In our example it means that the loop around the pencil will end only when the chain ends. Or when the chain breaks. That is when the scheduler suddenly receives a command that doesn’t belong to our dependency chain and fits it into the available “hole”. This way the replay will end gradually.
But if there is more than one chain loop around the pencil, then the replay exit mechanism we have just suggested may not work. There are even such chains of commands that will never allow breaking the replay cycle.
This situation is the worst consequence of the replay. One thing is when a single command gets executed a few times instead of just once. It is frustrating, but we can live with that. It is a completely different story when a pretty significant part of the code is executed at least twice. In fact, the processor efficiency drops here, and the more replay loops are traveled, the more times lower the processor efficiency gets. So, the efficiency will get at least twice as low!
Should we be concerned with the low processor efficiency in this case? Will it affect the performance (the processing time of the code in the replay)? Let’s check out our example with a “hole” once again. Note that the scheduler had to wait for 7 clock cycles every two loops (14 clock cycles in Northwood), before it could sent a new command for execution. It means that in our case not only the efficiency dropped: the performance also got twice as low!
This explains very clearly why Pentium 4 processor in certain cases yields in performance to its predecessor (!), Pentium III, despite its evident theoretical advantages, such as higher working clock frequency, faster bus, larger and faster cache and higher IPC (instructions per cycle). Note that replay is very often more than just “a
stop and pipeline clearance for the code with too many branches”.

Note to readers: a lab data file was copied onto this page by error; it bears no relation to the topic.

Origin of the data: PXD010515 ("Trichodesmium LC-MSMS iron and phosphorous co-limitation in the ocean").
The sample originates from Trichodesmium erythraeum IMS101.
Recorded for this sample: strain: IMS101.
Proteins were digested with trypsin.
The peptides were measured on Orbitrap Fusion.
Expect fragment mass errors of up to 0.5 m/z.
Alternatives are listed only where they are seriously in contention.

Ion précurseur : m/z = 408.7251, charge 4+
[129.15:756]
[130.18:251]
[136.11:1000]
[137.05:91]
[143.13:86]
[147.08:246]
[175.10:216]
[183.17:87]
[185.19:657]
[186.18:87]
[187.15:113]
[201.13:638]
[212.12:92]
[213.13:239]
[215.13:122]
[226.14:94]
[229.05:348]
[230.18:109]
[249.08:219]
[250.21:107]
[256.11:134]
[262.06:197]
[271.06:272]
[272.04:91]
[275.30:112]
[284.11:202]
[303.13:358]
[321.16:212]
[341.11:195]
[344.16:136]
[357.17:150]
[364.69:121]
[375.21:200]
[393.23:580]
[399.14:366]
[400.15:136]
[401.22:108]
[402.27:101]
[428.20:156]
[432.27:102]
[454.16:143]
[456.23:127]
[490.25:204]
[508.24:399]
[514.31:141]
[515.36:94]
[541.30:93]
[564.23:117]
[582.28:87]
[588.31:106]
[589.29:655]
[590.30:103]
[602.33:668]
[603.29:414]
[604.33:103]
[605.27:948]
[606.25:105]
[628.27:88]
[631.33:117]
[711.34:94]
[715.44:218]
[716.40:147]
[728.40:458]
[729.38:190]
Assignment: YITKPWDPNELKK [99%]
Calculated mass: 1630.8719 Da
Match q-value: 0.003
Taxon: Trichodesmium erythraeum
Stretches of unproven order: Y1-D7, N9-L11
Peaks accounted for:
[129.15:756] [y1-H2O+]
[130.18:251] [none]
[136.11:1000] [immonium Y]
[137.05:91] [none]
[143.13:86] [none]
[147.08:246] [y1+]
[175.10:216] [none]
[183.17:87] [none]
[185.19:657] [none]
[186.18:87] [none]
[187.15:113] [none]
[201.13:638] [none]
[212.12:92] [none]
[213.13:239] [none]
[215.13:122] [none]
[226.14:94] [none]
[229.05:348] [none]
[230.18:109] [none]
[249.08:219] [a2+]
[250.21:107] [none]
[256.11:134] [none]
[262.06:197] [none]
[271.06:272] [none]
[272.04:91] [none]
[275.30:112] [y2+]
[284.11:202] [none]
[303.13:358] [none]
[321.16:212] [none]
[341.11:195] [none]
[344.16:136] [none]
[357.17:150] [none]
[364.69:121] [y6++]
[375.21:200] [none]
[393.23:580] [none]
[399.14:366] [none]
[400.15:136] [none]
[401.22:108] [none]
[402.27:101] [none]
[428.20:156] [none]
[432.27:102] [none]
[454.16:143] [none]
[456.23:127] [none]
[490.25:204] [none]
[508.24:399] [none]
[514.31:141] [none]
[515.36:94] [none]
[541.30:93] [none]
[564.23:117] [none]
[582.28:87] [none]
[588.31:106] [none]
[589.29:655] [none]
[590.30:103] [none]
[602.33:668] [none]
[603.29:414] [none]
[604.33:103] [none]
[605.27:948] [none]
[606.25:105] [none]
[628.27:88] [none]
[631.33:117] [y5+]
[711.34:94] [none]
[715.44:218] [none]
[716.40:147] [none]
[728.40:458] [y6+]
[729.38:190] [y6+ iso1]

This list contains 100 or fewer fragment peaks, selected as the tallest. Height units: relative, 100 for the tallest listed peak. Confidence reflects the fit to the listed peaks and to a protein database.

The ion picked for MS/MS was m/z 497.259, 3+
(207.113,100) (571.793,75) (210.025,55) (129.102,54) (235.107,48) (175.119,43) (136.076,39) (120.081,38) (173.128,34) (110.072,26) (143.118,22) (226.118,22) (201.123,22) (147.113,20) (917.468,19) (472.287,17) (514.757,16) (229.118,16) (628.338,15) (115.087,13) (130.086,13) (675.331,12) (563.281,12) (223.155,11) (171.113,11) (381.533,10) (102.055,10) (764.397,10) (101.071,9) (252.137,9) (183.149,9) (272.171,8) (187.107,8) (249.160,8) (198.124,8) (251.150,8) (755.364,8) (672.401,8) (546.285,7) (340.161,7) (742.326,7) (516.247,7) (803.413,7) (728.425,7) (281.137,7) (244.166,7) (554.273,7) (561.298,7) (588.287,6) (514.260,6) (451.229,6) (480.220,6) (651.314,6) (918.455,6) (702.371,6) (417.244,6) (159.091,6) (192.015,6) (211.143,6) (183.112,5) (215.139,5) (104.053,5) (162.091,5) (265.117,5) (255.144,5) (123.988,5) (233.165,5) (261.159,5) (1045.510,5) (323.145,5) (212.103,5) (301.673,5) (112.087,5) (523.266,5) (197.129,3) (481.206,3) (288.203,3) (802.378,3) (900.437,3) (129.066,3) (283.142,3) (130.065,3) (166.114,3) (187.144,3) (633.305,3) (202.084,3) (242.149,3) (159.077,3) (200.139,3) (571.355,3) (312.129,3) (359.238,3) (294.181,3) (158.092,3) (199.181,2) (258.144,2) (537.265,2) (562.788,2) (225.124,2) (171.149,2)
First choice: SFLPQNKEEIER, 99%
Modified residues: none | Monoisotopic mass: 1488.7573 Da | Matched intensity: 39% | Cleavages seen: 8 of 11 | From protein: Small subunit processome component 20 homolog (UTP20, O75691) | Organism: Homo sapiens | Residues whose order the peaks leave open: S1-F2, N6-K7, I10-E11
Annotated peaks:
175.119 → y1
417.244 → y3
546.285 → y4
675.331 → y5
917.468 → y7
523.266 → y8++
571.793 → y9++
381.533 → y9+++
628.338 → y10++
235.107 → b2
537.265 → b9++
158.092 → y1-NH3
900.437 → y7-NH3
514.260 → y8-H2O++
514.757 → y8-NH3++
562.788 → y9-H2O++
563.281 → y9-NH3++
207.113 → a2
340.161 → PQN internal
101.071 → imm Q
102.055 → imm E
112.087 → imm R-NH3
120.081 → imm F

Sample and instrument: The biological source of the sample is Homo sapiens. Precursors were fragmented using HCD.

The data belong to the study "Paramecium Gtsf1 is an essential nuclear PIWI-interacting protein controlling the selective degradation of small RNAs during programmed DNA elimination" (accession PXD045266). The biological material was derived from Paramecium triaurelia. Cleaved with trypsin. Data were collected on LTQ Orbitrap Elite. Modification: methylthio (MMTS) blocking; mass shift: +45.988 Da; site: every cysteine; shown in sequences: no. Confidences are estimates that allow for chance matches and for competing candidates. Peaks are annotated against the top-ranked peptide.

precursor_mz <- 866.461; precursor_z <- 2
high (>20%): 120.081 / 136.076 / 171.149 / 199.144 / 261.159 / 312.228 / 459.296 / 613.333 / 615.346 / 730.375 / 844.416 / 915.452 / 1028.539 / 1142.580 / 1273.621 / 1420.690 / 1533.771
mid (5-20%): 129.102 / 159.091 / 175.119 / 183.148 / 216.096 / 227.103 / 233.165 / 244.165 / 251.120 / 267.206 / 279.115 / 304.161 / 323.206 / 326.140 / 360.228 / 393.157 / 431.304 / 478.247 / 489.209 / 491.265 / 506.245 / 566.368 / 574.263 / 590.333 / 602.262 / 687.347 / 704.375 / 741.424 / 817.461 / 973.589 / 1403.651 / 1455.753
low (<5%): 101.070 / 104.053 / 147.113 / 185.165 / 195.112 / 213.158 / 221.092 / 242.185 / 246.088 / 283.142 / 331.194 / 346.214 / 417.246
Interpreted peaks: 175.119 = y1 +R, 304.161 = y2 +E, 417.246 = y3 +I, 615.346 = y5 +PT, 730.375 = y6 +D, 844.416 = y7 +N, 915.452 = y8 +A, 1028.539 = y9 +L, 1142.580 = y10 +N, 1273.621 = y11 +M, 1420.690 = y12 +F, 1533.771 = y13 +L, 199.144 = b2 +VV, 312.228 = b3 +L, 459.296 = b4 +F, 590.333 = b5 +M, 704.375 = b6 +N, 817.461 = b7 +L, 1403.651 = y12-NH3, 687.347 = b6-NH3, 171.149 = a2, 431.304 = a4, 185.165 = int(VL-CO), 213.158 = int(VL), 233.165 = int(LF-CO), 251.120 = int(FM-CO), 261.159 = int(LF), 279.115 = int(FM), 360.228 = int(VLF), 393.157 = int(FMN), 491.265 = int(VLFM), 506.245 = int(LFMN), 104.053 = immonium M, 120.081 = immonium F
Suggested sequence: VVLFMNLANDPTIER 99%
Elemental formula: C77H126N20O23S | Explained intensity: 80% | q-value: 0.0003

The most interesting thing is that if the scheduler could only halt the execution for a few clock cycles (exactly for as long as the chain of commands needs to get back from the replay system), we would have no problems at all. But the good intention to use the resources with maximum efficiency and to maintain high processing speeds, as well as unawareness of the situation down the pipeline, lead to absolutely opposite consequences. The execution resources get simply wasted. As we have already mentioned above, the operations that fall into replay are executed at least twice. The maximum number of executions per single operation can reach tens and even hundreds of times (in exceptional cases). This will inevitably cause a significant performance drop of our CPU on this part of the code, although the performance drop will certainly be not as dramatic as the efficiency drop.
It means that “thanks to” replay, the performance of our processor dropped at least twice and maximum tens and hundreds of times during the execution of a given part of the code! Well, it looks like the good old saying “easy does it” is absolutely true here.